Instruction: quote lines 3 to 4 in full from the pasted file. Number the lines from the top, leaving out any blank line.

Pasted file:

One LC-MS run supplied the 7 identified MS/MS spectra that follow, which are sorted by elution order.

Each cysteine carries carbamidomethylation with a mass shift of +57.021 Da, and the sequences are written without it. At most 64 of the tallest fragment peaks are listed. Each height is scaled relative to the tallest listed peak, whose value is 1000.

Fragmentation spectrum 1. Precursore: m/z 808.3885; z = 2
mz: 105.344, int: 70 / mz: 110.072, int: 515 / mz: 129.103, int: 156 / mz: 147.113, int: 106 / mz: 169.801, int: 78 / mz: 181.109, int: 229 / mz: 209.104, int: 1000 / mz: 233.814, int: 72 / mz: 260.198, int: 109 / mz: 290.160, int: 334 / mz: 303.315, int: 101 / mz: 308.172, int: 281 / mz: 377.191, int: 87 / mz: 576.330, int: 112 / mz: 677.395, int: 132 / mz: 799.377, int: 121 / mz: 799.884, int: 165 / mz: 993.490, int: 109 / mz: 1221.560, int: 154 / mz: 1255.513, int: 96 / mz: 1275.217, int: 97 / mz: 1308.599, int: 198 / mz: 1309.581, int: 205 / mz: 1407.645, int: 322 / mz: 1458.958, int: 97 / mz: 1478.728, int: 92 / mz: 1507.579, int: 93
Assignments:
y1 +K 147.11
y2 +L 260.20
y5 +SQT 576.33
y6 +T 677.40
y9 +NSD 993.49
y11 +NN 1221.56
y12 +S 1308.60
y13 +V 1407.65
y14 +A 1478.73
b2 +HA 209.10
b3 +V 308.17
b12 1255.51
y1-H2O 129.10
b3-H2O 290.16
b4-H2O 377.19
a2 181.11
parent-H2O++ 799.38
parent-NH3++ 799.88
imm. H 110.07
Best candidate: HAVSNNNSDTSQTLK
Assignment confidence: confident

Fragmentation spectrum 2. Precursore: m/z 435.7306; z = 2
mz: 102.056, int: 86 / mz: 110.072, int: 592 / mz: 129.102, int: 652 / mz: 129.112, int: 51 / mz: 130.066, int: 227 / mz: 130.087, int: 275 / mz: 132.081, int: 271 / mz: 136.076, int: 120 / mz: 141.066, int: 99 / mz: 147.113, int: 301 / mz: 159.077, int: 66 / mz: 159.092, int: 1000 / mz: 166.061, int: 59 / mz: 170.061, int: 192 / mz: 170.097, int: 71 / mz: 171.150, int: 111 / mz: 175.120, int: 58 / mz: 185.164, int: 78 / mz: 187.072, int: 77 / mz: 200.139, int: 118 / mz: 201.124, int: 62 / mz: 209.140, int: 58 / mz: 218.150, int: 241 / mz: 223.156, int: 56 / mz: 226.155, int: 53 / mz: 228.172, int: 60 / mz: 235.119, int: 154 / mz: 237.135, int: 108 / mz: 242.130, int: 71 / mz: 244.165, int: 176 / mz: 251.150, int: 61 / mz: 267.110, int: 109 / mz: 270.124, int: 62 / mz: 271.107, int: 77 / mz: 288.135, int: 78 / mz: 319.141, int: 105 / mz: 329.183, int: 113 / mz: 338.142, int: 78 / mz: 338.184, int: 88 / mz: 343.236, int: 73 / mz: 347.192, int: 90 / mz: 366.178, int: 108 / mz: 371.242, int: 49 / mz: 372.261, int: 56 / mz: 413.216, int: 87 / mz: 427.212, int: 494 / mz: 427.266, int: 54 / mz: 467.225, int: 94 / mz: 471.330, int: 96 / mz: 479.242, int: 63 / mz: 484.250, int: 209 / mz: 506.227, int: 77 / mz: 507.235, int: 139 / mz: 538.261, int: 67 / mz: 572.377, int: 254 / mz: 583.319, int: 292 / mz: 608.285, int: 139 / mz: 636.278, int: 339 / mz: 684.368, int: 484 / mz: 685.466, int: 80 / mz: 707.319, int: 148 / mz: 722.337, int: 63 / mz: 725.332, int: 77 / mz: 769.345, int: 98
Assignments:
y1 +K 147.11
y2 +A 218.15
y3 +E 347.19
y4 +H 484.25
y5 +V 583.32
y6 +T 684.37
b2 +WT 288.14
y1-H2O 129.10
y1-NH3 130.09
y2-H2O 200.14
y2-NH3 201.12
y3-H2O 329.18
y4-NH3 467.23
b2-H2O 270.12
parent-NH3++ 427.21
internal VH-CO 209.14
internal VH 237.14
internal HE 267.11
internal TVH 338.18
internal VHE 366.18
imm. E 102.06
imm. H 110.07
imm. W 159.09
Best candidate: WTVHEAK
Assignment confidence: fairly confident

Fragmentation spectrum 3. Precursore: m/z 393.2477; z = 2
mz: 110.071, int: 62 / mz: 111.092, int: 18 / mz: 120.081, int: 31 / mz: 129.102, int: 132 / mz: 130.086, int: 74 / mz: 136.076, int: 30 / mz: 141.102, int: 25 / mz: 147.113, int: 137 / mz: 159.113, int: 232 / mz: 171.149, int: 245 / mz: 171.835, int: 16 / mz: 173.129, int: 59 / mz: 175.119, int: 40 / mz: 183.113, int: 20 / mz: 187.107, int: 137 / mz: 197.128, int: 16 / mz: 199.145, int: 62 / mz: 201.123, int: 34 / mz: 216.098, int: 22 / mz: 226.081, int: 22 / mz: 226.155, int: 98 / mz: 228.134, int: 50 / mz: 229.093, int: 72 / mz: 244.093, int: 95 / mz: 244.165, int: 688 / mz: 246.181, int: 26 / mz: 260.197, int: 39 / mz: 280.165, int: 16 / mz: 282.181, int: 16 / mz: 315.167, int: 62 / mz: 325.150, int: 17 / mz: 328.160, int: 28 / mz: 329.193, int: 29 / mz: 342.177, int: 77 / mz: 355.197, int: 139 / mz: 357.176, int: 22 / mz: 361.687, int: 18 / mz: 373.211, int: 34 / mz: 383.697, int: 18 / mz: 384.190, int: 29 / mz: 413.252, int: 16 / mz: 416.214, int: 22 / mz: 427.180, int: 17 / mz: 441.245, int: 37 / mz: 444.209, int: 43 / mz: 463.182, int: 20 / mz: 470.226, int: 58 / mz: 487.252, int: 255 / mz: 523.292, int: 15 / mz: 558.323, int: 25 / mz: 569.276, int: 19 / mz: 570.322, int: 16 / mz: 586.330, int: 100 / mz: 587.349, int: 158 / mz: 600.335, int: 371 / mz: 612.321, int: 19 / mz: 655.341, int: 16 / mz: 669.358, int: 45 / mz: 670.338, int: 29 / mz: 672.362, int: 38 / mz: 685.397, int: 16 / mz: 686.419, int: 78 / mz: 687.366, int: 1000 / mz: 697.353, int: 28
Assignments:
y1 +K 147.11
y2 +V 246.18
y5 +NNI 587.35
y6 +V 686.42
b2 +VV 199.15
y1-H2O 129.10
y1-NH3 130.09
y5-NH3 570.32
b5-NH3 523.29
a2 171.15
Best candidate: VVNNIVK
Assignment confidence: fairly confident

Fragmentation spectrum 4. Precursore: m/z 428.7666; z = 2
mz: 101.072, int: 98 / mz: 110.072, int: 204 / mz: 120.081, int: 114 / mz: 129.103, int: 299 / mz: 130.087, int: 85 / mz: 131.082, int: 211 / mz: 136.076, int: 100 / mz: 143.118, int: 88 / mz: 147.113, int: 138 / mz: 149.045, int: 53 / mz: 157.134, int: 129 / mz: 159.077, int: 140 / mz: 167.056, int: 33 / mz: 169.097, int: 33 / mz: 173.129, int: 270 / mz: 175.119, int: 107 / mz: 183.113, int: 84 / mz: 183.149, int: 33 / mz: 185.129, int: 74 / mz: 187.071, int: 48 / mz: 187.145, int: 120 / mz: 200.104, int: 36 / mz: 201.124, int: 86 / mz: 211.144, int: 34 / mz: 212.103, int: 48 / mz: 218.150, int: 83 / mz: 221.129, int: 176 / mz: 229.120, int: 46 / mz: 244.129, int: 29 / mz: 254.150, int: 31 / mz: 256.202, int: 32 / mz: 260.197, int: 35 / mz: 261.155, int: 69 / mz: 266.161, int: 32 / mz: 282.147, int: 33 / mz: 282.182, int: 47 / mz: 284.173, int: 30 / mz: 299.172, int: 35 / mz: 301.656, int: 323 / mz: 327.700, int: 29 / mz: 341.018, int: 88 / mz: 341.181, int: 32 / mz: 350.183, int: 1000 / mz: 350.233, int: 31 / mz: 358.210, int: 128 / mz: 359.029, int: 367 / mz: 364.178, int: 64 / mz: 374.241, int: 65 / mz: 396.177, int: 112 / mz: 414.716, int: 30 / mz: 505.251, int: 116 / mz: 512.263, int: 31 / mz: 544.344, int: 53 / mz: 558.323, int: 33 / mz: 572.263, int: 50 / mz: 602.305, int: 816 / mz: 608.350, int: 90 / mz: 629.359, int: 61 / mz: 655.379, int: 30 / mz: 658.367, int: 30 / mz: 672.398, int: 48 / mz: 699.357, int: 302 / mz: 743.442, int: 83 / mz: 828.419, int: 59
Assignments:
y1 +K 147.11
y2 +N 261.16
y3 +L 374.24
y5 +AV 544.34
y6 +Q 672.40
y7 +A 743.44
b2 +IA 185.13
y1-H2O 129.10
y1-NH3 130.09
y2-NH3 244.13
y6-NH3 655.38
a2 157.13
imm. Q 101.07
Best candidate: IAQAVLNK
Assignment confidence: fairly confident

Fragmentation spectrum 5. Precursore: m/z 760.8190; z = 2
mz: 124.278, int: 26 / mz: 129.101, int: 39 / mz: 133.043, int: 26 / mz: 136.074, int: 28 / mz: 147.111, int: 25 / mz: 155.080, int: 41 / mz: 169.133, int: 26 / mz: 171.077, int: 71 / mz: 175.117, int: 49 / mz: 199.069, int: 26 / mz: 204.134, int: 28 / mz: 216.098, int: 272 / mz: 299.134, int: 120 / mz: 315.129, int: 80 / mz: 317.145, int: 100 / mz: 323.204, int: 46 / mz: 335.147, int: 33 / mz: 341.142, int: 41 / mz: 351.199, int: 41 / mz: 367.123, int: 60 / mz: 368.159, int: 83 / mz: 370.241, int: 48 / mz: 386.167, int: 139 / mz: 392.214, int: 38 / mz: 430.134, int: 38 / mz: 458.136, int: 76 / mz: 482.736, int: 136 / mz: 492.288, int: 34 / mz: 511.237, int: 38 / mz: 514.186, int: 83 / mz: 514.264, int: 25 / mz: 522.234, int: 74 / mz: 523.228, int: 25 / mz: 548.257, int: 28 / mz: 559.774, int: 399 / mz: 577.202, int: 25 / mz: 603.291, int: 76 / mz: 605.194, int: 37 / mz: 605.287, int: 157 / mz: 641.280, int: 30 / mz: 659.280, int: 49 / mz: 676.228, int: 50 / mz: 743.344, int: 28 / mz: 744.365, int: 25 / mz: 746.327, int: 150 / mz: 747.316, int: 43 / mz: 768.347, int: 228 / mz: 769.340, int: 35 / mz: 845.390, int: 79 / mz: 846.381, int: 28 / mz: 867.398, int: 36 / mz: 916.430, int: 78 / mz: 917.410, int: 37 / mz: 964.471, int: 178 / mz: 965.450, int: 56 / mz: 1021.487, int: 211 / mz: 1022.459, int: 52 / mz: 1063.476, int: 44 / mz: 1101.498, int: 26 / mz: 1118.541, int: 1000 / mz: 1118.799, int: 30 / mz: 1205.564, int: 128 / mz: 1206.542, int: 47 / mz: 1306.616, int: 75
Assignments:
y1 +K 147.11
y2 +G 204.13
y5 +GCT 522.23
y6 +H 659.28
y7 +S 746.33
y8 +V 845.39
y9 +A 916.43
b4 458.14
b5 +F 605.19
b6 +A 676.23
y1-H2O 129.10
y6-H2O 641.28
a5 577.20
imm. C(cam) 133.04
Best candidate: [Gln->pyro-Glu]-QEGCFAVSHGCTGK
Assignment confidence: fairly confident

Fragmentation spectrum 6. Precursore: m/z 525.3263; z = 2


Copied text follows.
Fragmentation spectrum 1. Precursore: m/z 808.3885; z = 2
mz: 105.344, int: 70 / mz: 110.072, int: 515 / mz: 129.103, int: 156 / mz: 147.113, int: 106 / mz: 169.801, int: 78 / mz: 181.109, int: 229 / mz: 209.104, int: 1000 / mz: 233.814, int: 72 / mz: 260.198, int: 109 / mz: 290.160, int: 334 / mz: 303.315, int: 101 / mz: 308.172, int: 281 / mz: 377.191, int: 87 / mz: 576.330, int: 112 / mz: 677.395, int: 132 / mz: 799.377, int: 121 / mz: 799.884, int: 165 / mz: 993.490, int: 109 / mz: 1221.560, int: 154 / mz: 1255.513, int: 96 / mz: 1275.217, int: 97 / mz: 1308.599, int: 198 / mz: 1309.581, int: 205 / mz: 1407.645, int: 322 / mz: 1458.958, int: 97 / mz: 1478.728, int: 92 / mz: 1507.579, int: 93